*Fun fact: to get me to stop crying as a baby/toddler, my parents would plop me in front of a mirror. I would sit and smile at myself forever.

Journaling is Not Dead

For Christmas tjournalhis year, I was gifted a book about writing by a dear friend. The number one takeaway was one I tell my students and anyone else wondering how to be better at writing: write more, write always.

The funny thing is, I had not been taking my own advice. I vowed to write more. Not necessarily to publish more blog posts, but to physically write more. I realized that if I wanted to write with freedom of not thinking about an audience, and therefore not censoring or editing myself, I needed to write by hand more. I needed a journal.

I didn’t have the time or money to go buy a pretty one, so I just grabbed a composition book from my classroom and started jotting and writing. While very little of that translated into anything here, it felt good to be writing every day again.

Then I was offered the opportunity to use (and review) a “gratitude journal.” I wasn’t exactly sure what this meant, but I did know that I just had a tiny new human in my life and I was super grateful, so it seemed a good fit.  The Grace of Gratitude Journal  is a perfect journal for a beginner or a veteran writer looking for a way to get ideas and thoughts down quickly. Author Deborah Perdue beautifully weaves examples of gratitude throughout the pages and Tara Thelen provides gorgeous illustrations to inspire the writer.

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What sold me on this journal was that it has lined pages and a spiral binding. It fits just right in my diaper bag or purse so I can take it with me so that I can jot thoughts of gratitude wherever I am.

As you can see, the lines are wide-spaced and somewhat short. I would not use this journal for free-writing; it’s much better for listing. I currently use it to list ten things I am grateful for each day. I already love looking back at what I’ve written for previous days–especially those days that felt like they totally sucked because each day I have no problem coming up with ten things to say a silent “thank you” for to the man upstairs.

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The Grace of Gratitude Journal is reasonably priced at $14.99 on Amazon. It’s a hardcover journal, so no bending of the cover or wrinkling of pages, which is awesome because if your purse/bag looks anything like mine, it’s a miracle if anything comes out in tact.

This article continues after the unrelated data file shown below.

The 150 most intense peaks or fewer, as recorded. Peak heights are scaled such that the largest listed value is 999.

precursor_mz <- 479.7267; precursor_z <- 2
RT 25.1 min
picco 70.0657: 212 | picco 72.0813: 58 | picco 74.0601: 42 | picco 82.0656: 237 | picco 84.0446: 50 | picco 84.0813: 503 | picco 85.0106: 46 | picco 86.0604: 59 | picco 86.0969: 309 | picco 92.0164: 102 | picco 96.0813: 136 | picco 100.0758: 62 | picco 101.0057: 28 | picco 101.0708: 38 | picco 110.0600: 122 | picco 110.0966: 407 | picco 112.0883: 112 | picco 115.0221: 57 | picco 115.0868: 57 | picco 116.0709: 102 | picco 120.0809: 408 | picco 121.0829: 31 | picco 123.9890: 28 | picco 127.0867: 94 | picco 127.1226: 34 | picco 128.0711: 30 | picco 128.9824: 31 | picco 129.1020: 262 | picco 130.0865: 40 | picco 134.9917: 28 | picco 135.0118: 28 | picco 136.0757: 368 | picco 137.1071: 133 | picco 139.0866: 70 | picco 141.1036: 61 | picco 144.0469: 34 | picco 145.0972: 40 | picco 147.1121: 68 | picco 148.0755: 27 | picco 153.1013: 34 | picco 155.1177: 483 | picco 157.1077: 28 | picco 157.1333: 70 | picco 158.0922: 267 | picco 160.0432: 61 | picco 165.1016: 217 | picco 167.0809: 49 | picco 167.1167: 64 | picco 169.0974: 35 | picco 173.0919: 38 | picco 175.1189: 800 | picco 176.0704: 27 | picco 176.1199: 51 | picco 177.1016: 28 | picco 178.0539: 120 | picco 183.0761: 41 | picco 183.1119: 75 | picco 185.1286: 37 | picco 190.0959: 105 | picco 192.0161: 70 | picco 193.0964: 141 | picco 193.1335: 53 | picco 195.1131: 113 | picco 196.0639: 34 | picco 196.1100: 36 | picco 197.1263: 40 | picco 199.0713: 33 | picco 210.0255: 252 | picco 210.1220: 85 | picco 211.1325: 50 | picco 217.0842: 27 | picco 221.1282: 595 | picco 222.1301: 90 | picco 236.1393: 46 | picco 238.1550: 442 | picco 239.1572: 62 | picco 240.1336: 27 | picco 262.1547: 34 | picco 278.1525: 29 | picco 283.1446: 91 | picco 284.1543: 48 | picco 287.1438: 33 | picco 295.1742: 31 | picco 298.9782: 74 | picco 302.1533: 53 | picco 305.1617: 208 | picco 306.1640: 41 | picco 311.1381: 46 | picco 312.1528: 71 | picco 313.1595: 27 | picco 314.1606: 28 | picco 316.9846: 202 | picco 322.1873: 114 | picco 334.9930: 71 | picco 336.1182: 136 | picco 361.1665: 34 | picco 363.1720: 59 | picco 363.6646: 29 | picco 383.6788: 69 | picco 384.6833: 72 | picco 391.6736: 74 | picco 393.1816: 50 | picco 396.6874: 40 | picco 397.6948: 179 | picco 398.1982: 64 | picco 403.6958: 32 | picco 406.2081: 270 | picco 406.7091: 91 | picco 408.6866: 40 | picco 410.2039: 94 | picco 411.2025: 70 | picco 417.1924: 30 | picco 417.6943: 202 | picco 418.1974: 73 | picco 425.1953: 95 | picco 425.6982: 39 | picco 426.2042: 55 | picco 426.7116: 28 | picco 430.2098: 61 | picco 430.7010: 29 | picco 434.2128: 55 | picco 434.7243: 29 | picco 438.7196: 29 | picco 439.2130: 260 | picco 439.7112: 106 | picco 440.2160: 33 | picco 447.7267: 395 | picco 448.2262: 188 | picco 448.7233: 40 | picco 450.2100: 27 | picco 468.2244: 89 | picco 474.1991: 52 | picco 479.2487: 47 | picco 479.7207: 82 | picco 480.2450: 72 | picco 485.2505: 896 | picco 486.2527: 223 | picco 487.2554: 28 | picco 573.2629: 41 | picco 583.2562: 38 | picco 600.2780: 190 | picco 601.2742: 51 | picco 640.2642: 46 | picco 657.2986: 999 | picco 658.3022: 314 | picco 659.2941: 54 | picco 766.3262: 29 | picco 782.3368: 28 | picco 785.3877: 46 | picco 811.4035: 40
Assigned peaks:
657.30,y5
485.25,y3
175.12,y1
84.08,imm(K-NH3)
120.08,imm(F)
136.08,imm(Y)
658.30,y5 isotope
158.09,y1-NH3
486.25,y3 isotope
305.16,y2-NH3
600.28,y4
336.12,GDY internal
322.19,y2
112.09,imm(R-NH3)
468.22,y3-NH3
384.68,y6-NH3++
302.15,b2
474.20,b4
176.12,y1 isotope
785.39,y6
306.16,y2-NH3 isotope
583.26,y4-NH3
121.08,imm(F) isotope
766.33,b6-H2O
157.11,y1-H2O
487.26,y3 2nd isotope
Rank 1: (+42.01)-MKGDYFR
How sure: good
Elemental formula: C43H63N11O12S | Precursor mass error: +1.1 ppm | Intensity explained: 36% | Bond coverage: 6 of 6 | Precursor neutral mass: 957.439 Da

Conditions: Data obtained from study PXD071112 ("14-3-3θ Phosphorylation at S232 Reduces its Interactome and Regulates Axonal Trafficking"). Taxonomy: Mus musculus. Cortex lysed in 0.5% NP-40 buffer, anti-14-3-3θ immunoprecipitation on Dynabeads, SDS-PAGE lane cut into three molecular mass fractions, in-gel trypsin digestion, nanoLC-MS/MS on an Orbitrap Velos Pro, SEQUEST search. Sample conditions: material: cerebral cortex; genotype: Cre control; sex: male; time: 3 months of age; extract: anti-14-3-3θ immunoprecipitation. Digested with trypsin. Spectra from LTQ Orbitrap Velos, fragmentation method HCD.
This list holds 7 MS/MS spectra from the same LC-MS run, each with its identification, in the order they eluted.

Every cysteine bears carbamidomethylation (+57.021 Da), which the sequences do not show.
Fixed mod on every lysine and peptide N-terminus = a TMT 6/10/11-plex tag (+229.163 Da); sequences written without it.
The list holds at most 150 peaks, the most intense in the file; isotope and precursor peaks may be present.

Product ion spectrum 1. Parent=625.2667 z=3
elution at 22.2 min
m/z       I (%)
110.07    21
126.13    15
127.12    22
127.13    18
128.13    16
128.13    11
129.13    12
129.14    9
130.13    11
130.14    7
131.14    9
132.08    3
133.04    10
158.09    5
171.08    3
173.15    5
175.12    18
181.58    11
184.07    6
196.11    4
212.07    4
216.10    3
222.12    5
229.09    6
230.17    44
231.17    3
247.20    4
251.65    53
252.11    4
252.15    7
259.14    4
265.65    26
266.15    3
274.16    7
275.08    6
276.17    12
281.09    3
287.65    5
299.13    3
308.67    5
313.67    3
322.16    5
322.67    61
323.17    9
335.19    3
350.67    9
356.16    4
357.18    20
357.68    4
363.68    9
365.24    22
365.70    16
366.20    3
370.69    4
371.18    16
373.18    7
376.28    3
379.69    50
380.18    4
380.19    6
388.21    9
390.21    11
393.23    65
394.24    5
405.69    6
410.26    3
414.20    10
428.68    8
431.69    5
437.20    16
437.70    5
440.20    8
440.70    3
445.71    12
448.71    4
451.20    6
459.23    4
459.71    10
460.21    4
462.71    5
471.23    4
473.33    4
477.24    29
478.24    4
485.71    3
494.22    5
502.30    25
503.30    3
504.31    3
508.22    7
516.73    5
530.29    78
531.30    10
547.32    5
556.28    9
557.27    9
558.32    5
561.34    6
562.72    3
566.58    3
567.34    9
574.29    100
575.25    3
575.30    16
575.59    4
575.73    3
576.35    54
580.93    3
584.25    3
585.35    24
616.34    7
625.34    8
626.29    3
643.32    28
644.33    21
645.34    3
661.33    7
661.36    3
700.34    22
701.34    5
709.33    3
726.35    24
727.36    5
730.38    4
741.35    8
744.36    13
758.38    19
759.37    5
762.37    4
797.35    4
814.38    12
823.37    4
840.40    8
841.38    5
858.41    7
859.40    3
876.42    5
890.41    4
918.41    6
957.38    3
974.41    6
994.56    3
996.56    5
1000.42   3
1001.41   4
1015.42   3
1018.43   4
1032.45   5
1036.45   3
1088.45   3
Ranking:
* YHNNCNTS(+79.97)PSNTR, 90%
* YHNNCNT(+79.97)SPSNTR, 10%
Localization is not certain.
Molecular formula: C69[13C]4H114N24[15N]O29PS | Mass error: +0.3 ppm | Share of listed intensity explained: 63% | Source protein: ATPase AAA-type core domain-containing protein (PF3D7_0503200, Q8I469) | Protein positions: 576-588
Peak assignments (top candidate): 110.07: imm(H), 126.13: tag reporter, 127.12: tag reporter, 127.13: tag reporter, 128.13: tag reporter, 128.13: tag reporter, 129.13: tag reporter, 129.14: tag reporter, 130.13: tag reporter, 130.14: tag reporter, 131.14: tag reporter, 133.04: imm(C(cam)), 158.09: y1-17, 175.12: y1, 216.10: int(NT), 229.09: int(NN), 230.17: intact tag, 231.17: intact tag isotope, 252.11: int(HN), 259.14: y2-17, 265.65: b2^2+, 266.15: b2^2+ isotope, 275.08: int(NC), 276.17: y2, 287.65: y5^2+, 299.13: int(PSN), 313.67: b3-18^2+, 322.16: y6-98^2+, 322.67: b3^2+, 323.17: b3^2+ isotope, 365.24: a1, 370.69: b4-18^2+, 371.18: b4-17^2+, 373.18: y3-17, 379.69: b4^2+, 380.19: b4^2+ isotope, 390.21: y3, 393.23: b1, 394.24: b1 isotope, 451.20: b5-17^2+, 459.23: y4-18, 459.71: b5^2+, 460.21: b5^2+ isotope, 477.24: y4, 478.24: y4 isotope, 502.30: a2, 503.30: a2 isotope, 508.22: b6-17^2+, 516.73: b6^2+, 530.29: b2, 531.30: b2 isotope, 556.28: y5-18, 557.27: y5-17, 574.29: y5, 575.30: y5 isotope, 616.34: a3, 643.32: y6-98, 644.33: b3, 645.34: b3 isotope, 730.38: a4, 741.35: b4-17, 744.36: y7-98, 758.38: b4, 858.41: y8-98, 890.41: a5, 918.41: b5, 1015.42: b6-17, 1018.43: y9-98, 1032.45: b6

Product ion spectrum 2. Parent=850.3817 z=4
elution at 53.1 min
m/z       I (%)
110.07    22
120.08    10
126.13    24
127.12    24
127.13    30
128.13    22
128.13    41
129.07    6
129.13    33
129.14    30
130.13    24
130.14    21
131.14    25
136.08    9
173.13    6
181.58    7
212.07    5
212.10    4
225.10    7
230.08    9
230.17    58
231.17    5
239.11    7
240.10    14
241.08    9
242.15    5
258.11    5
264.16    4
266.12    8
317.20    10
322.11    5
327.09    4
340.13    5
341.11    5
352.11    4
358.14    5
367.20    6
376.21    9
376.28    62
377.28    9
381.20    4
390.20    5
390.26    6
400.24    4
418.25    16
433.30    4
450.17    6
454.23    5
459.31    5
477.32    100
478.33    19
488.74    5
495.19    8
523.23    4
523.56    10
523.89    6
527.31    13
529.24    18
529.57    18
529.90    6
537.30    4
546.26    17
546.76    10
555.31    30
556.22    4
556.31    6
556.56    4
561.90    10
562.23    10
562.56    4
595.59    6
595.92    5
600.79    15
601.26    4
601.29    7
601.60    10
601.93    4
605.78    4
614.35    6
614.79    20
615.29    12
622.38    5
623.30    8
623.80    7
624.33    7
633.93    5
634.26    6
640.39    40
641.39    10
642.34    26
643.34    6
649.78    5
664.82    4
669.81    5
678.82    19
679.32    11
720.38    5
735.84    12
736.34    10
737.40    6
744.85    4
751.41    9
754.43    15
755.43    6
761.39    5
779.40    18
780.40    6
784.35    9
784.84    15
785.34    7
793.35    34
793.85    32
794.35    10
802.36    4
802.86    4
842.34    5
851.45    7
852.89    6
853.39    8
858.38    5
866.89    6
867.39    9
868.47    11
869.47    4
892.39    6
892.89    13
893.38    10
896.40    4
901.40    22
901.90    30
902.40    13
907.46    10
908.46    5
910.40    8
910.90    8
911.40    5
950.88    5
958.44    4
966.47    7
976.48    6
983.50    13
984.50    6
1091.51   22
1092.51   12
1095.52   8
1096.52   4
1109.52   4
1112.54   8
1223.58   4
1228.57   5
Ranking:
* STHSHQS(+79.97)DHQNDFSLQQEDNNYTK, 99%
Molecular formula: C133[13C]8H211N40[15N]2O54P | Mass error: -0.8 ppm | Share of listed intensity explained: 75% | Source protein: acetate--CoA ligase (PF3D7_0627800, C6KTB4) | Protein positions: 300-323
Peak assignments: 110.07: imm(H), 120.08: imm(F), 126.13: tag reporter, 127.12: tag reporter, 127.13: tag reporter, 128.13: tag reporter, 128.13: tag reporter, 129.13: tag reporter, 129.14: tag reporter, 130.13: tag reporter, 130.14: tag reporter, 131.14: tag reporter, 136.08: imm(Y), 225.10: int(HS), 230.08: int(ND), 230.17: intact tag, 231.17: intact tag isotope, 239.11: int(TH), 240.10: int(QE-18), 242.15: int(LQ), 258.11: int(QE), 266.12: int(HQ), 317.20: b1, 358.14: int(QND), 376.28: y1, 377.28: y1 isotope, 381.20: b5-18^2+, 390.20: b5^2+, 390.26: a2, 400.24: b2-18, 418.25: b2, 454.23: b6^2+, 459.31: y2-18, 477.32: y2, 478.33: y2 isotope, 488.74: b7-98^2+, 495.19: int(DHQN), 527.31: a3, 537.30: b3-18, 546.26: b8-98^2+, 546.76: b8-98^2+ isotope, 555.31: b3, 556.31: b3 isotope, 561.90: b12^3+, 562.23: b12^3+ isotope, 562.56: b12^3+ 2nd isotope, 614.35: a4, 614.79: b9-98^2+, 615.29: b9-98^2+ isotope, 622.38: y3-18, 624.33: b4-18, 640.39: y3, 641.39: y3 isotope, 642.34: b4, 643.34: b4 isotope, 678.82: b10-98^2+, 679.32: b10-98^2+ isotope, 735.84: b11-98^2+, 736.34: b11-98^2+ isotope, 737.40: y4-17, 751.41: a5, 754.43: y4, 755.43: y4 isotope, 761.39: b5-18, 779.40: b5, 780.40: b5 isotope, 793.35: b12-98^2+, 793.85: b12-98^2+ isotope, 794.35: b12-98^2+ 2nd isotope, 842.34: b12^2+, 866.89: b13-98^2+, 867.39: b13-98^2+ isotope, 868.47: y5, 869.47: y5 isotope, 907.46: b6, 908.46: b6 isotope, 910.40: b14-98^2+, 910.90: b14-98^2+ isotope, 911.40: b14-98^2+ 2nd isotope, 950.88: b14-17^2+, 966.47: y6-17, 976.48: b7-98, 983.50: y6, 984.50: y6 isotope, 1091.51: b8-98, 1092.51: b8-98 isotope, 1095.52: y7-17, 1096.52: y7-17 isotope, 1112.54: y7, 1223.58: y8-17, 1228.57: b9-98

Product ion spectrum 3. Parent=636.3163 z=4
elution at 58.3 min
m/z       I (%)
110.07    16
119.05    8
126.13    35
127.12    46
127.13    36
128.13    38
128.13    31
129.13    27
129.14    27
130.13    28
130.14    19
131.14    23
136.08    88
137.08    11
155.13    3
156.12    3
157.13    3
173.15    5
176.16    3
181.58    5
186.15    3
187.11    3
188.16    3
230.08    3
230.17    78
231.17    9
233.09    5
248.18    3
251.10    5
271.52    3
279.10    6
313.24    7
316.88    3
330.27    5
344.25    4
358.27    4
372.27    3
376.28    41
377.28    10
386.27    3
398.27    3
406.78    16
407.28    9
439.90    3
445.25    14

Journaling every day has not just reignited my writing habit, but it puts me into an immediate better mood because I am thinking only positive thoughts. Because I am at risk for a postpartum depression/anxiety flair up, anything that puts me into a sunny place mentally is good. I feel like this has been another branch of my self-care along with therapy and meds. It helps me focus on the good at the end of each day rather than what I would otherwise obsessively worry about.

Plus it’s been an idea-generator for blog posts! Win!

Really the only drawback to this journal that I can think of is that it’s for only forty days. I would love a thicker one that covers six months or a year. A year of gratitude would be awesome to have and look back on when you need a reminder of how blessed you are.

Do you write by hand, or is everything you do on a computer or device?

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Disclaimer: This is not a sponsored post. I was sent a copy of The Grace of Gratitude Journal for review. No further compensation was provided. All opinions are my own.

What Sluiter Nation is Watching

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Spring was here for three seconds, and then it got cold again. Plus we have had a lot of rain. And also Alice and I are home a lot in the afternoons because of maternity leave.  Needless to say, lots of Netflix watching is going on around here.

Today you get the lowdown on what each of us is currently obsessed with watching.

Eddie: Eddie has quite a few favorites. He is probably our most avid Netflix user. He has even learned that if he types “Disney” into the search feature, he can find all movies he likes. His top pick lately is Phineas and Ferb, but he also comes back to Woody Woodpecker (much to my chagrin).

This past week he found Pokemon, though, and I thought my head would explode. Despite my initial groaning about the dorkiness, two good things have come from it. One, it actually has some pretty positive messages which I am Ok with, and two, Eddie has started going downstairs to watch his shows down there before bedtime. In doing so, he has started doing “art” while he watches. All by himself.  This is sort of a big deal because up until now, Eddie has had a horribly hard time playing alone. The alone time away from his younger siblings has been good for him and his attitude.

He also discovered The Gruffalo which is totally cute and sort of funny. I approve this most of all because I don’t mind watching it with him.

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Charlie: This guy has a bit of hard time branching out. He is very much still in a relationship with Curious George, but lately he has found room in his heart for Chuggington and Peep and the Big Wide World. Eddie also got Charlie to be Ok with watching Veggie Tales, which I find to be super cute and funny too.